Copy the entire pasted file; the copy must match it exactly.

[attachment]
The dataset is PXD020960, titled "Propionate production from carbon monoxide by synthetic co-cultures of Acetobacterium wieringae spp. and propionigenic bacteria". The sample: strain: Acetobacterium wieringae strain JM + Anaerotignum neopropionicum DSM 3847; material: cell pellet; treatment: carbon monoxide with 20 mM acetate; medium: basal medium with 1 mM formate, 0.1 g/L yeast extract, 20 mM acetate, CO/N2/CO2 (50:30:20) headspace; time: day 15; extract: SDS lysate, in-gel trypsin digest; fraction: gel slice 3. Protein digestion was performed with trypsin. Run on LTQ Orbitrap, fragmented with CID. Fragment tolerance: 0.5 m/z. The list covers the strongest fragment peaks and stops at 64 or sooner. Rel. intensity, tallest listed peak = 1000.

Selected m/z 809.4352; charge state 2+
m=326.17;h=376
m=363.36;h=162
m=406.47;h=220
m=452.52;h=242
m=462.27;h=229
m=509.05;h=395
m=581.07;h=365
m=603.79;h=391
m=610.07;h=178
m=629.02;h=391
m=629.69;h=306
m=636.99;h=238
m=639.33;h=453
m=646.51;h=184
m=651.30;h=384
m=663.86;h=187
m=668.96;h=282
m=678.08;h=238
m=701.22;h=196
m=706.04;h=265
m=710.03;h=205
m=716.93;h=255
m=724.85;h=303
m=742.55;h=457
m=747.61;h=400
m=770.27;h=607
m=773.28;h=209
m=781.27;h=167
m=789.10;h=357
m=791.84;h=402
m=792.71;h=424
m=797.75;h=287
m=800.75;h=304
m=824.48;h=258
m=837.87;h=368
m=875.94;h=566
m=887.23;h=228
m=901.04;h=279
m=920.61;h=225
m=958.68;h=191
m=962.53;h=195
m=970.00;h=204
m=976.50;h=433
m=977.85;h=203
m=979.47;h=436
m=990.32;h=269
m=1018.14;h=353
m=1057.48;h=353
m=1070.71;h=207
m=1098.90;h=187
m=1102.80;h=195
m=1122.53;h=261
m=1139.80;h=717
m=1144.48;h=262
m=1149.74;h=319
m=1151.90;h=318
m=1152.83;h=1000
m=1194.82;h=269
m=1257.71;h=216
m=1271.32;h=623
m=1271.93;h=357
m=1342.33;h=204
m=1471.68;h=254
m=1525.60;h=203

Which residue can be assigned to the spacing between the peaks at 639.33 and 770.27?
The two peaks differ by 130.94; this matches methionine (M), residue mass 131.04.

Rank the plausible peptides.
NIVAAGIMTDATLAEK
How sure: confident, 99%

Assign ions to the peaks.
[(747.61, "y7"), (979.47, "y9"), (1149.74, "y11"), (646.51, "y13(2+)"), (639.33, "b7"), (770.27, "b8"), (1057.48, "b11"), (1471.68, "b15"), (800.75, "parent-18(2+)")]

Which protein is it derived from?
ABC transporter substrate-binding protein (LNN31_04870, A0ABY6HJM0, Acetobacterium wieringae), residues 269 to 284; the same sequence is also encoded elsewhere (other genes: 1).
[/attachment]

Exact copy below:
The dataset is PXD020960, titled "Propionate production from carbon monoxide by synthetic co-cultures of Acetobacterium wieringae spp. and propionigenic bacteria". The sample: strain: Acetobacterium wieringae strain JM + Anaerotignum neopropionicum DSM 3847; material: cell pellet; treatment: carbon monoxide with 20 mM acetate; medium: basal medium with 1 mM formate, 0.1 g/L yeast extract, 20 mM acetate, CO/N2/CO2 (50:30:20) headspace; time: day 15; extract: SDS lysate, in-gel trypsin digest; fraction: gel slice 3. Protein digestion was performed with trypsin. Run on LTQ Orbitrap, fragmented with CID. Fragment tolerance: 0.5 m/z. The list covers the strongest fragment peaks and stops at 64 or sooner. Rel. intensity, tallest listed peak = 1000.

Selected m/z 809.4352; charge state 2+
m=326.17;h=376
m=363.36;h=162
m=406.47;h=220
m=452.52;h=242
m=462.27;h=229
m=509.05;h=395
m=581.07;h=365
m=603.79;h=391
m=610.07;h=178
m=629.02;h=391
m=629.69;h=306
m=636.99;h=238
m=639.33;h=453
m=646.51;h=184
m=651.30;h=384
m=663.86;h=187
m=668.96;h=282
m=678.08;h=238
m=701.22;h=196
m=706.04;h=265
m=710.03;h=205
m=716.93;h=255
m=724.85;h=303
m=742.55;h=457
m=747.61;h=400
m=770.27;h=607
m=773.28;h=209
m=781.27;h=167
m=789.10;h=357
m=791.84;h=402
m=792.71;h=424
m=797.75;h=287
m=800.75;h=304
m=824.48;h=258
m=837.87;h=368
m=875.94;h=566
m=887.23;h=228
m=901.04;h=279
m=920.61;h=225
m=958.68;h=191
m=962.53;h=195
m=970.00;h=204
m=976.50;h=433
m=977.85;h=203
m=979.47;h=436
m=990.32;h=269
m=1018.14;h=353
m=1057.48;h=353
m=1070.71;h=207
m=1098.90;h=187
m=1102.80;h=195
m=1122.53;h=261
m=1139.80;h=717
m=1144.48;h=262
m=1149.74;h=319
m=1151.90;h=318
m=1152.83;h=1000
m=1194.82;h=269
m=1257.71;h=216
m=1271.32;h=623
m=1271.93;h=357
m=1342.33;h=204
m=1471.68;h=254
m=1525.60;h=203

Which residue can be assigned to the spacing between the peaks at 639.33 and 770.27?
The two peaks differ by 130.94; this matches methionine (M), residue mass 131.04.

Rank the plausible peptides.
NIVAAGIMTDATLAEK
How sure: confident, 99%

Assign ions to the peaks.
[(747.61, "y7"), (979.47, "y9"), (1149.74, "y11"), (646.51, "y13(2+)"), (639.33, "b7"), (770.27, "b8"), (1057.48, "b11"), (1471.68, "b15"), (800.75, "parent-18(2+)")]

Which protein is it derived from?
ABC transporter substrate-binding protein (LNN31_04870, A0ABY6HJM0, Acetobacterium wieringae), residues 269 to 284; the same sequence is also encoded elsewhere (other genes: 1).